News-Press

October 17, 2016

 

Water messages of significance

The News-Press Editorial Board 

http://www.news-press.com/story/opinion/2016/10/15/water-messages-significance/91903326/

 

The News-Press editorial board has focused on water – its past, its present, its future, its quality, or lack of it - for several years.

Over the past year, the board has met with representatives of U.S. Sugar, Alico, the South Florida Water Management District, scientists and environmentalists, like those at the Conservancy of Southwest Florida, elected government officials and other community stakeholders. We have documented their words and offered our opinion on Everglades restoration efforts, the harmful water flowing from Lake Okeechobee into the Caloosahatchee and its estuary. From 1,000 feet in the air, we have witnessed the various projects designed to store, treat and disperse water to help improve and regulate what flows into and from the lake, into the Everglades and Florida Bay.

We have seen and written about the vastness of Lake Okeechobee, the continuing work there to reinforce the Herbert Hoover Dike and build a series of new culverts, but also realizing its sheer size – the second largest freshwater lake in the contiguous 48 states at 730 square miles – makes any project to clean our water, limit what flows into the Caloosahatchee or keep focused on moving more water south, an immense undertaking.

Daily, we hear the accusations of how U.S. Sugar is to blame for our polluted water, how our elected local and state leaders are cowering to their land interests and to the farming communities in order to receive election campaign donations and putting our waterways in even more peril. We listen and report on those who say the water management district and the U.S. Army Corps of Engineers are mismanaging lake discharges, leading to the pollution, algae blooms and costing Southwest Florida thousands of dollars in lost tourism and business.

We have read and discussed and reported on the problems and solutions detailed in the comprehensive 143-page University of Florida Water Institute Report on our water crisis. This document appears to be the go-to guide for everyone associated with water, because of its thoroughness, objectivity and the fact it was prepared by knowledgeable scientists.

All of this has helped build the foundation for what we believe will be one of the most comprehensive programs on water ever assembled, featuring experts from across the state gathered for the first Save our Water Market Watch summit hosted by The News-Press. The six-hour event is Wednesday, Oct. 26, at Sanibel Harbor Marriott Resort and Spa and will draw over 400 people.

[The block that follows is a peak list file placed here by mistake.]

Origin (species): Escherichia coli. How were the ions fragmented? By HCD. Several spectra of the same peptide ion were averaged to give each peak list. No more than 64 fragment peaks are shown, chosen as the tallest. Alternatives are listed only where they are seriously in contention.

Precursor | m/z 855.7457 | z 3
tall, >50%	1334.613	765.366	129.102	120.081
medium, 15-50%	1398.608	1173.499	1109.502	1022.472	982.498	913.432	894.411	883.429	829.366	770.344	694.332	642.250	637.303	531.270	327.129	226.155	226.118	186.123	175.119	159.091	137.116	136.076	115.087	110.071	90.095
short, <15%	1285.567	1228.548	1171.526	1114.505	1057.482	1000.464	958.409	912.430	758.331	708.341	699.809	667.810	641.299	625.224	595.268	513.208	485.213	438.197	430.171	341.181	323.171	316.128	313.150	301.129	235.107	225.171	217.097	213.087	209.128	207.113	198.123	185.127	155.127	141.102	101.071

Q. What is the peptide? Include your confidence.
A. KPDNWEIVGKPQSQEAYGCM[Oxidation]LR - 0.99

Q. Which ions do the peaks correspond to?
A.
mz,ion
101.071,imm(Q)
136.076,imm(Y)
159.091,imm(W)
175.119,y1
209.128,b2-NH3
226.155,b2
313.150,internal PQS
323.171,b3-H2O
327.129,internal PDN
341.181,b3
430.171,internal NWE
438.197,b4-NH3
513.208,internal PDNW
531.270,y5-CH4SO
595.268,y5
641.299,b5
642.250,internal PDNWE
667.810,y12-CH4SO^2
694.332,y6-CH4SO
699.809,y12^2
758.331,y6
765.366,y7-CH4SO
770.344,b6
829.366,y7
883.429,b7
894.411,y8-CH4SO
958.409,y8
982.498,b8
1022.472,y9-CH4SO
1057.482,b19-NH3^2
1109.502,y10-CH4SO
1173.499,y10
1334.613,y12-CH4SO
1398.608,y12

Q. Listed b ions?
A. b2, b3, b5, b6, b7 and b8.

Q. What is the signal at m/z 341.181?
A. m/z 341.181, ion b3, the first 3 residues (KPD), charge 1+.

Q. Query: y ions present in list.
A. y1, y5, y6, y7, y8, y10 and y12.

This event continues an exploration into our water quality problems and solutions, creating an impact and action steps that last well beyond what is discussed on this day.

Our speakers represent agricultural and land interests, the science behind why we are in a water crisis and what can be done to solve it, those who work daily to bring awareness to the importance of preservation, and how communities, tourism and business are impacted.

This is a complicated environmental puzzle – one that requires finishing current water storage, treatment and restoration projects. It involves several environmental plans, including framed mandates set forth in the Central Everglades Restoration Program and the Central Everglades Planning Project. It involves money, and plenty of it, with approximately $8 billion in state and federal money needed to complete current projects and begin new ones. The Legacy Florida Act, passed this year by the state legislature, will help, providing $200 million annually for the various projects through Amendment 1 money.

The ultimate goals: clean and disperse the water north before it reaches Lake Okeechobee, reduce bad water flows into the Caloosahatchee and St. Lucie rivers, continue building 1 million acre feet of storage and treatment areas and continue to move water south where it is needed for the Everglades and Florida Bay.

Although the goals may be similar, how each of the people and groups represented at the summit achieve them is different.

For instance:

 

South Florida Water Management District